Those are some of the findings of a forthcoming study led by Liana C. Sayer, a professor at Ohio State University, who used the U.S. National Survey of Families and Households to analyze the marital and employment fortunes of more than 3,600 couples from 1987 to 2002. The U.S. National Survey of Families and Households is especially useful for this sort of research because it is one of the few large studies in which both members of a couple answer the same questions. In most large studies, one person speaks for the entire household.
The other findings:
- A man's unemployment makes both partners more likely to want a divorce. When a man is unemployed, the woman is more likely to want a divorce. But the man is also more likely to initiate a divorce himself, even if he'd previously said he was happy in his marriage.
- An employed woman is more likely to ask for a divorce than an unemployed one, but only if she says she's highly dissatisfied with her marriage.
The researchers say that despite all the changes in the last few decades, most of us still cling to the idea that a man is supposed to be a breadwinner. Women's roles may have changed dramatically, but men's have not. Writes Sayer:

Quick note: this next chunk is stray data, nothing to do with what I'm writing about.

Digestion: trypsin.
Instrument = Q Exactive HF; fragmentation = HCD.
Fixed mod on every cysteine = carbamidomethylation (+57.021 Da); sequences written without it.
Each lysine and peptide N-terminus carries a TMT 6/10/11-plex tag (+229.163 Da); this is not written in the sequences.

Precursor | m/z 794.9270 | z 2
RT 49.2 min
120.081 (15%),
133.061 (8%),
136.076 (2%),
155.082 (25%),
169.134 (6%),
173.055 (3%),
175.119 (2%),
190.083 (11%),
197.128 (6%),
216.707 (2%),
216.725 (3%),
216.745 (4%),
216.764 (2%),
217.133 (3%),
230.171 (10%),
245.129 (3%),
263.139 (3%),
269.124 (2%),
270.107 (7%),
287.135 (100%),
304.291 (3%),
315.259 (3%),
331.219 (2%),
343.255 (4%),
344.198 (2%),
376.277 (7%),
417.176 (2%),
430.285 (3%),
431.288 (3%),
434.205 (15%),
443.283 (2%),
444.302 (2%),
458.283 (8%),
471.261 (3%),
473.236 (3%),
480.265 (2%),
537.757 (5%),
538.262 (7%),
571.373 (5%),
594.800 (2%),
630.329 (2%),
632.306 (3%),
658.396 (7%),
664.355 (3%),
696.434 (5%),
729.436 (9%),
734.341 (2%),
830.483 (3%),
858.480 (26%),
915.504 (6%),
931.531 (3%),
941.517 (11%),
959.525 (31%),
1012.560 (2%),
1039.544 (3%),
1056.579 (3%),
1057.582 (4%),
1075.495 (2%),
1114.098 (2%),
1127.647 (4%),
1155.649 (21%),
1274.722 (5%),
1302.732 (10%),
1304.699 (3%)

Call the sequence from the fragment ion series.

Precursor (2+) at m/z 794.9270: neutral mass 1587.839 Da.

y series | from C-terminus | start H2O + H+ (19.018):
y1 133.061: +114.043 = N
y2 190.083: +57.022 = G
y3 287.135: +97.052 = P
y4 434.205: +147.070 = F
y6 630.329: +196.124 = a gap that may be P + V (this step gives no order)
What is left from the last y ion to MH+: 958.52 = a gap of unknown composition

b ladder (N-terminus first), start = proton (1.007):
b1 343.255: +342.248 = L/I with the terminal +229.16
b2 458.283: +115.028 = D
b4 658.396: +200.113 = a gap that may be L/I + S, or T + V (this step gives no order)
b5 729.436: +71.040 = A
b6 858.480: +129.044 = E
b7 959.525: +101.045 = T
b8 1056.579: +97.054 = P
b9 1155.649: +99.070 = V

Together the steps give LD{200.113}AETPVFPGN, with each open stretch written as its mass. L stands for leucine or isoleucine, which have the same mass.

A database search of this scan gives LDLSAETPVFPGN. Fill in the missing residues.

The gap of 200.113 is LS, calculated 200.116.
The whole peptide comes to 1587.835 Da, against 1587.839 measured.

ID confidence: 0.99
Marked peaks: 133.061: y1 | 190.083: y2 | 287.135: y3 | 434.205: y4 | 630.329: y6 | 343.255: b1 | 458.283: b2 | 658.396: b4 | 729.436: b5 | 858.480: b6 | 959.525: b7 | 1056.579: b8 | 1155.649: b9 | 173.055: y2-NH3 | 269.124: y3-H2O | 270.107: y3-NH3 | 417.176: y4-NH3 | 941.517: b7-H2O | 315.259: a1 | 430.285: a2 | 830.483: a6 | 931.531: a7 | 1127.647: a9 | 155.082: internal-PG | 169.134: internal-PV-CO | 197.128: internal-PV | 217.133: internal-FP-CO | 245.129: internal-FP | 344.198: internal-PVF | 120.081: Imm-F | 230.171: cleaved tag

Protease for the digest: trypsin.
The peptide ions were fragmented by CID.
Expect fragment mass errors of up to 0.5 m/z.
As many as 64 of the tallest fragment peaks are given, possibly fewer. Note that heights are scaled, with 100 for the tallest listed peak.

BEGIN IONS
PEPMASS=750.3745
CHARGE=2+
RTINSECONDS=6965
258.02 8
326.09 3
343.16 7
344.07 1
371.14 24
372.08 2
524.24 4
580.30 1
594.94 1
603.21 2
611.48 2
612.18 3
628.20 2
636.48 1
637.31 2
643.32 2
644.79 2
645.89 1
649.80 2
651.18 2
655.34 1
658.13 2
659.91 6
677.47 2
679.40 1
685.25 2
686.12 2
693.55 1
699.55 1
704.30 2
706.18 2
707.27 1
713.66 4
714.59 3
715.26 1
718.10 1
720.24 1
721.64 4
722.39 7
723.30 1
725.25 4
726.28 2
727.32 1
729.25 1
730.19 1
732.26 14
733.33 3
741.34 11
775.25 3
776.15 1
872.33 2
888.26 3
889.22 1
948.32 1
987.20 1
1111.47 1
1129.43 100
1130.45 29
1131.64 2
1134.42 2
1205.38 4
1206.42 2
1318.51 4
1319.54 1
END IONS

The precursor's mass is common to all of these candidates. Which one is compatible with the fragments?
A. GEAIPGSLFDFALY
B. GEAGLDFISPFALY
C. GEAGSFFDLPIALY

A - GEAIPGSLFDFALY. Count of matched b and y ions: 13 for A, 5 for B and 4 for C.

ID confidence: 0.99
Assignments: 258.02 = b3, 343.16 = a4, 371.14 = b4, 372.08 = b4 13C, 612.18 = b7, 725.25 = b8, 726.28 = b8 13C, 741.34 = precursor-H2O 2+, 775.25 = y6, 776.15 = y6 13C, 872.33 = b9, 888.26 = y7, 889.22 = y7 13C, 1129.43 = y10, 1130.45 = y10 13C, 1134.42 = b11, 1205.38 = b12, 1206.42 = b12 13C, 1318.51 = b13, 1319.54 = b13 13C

Women's employment has increased and is accepted, men's nonemployment is unacceptable to many, and there is a cultural ambivalence and lack of institutional support for men taking on 'feminized' roles such as household work and emotional support.In other words, society gives stay-at-home dads little credit. No matter how much housework a man does, holding down a job is more culturally acceptable.
In an interview with the Huffington Post, Sayer says she doesn't expect this to change anytime soon. Sayer points out that American society at large continues to devalue "care work," making it less likely than men will take on more of it. Says Sayer:
Men are stigmatized if they engage in housework and child care activities, whether by their parents, employers, or society at large. There's some evidence showing that men suffer negative outcomes if they choose to prioritize their family, or invest as much time [in their family as they do] in work. There are few indications that the stigma against that "home-maker" role will change in the U.S. any time soon.Is it that much harder for men to be unemployed than it is for women? And is it that much rougher on a marriage?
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Kimberly Weisul is a freelance writer, editor and editorial consultant. Follow her on twitter at www.twitter.com/weisul.